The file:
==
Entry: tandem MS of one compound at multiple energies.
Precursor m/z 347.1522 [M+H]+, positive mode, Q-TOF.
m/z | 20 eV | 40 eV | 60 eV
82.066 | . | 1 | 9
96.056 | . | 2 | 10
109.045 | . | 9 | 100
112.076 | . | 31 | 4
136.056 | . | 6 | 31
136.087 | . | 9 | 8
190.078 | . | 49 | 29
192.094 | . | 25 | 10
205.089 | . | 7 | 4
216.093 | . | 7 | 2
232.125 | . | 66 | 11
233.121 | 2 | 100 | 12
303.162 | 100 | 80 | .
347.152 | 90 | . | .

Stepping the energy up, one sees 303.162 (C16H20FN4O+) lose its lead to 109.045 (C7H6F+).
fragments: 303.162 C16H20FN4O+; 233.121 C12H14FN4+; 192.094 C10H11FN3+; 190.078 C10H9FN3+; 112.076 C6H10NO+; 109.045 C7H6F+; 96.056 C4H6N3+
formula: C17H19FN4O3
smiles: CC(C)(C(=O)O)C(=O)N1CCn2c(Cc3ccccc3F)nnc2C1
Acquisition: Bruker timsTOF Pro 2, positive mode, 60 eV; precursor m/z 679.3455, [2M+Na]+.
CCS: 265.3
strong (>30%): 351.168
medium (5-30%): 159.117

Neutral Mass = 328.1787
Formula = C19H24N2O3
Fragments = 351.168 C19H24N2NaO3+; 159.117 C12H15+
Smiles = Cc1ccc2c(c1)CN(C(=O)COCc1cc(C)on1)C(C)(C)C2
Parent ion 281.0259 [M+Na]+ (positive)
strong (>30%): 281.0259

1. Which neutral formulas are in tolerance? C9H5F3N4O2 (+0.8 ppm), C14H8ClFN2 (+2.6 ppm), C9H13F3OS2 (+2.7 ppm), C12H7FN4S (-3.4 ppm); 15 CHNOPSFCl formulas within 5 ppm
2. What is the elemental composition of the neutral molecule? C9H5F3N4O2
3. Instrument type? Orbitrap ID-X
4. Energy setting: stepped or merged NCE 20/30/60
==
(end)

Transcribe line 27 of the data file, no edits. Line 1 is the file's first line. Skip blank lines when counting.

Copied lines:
Formula = C19H24N2O3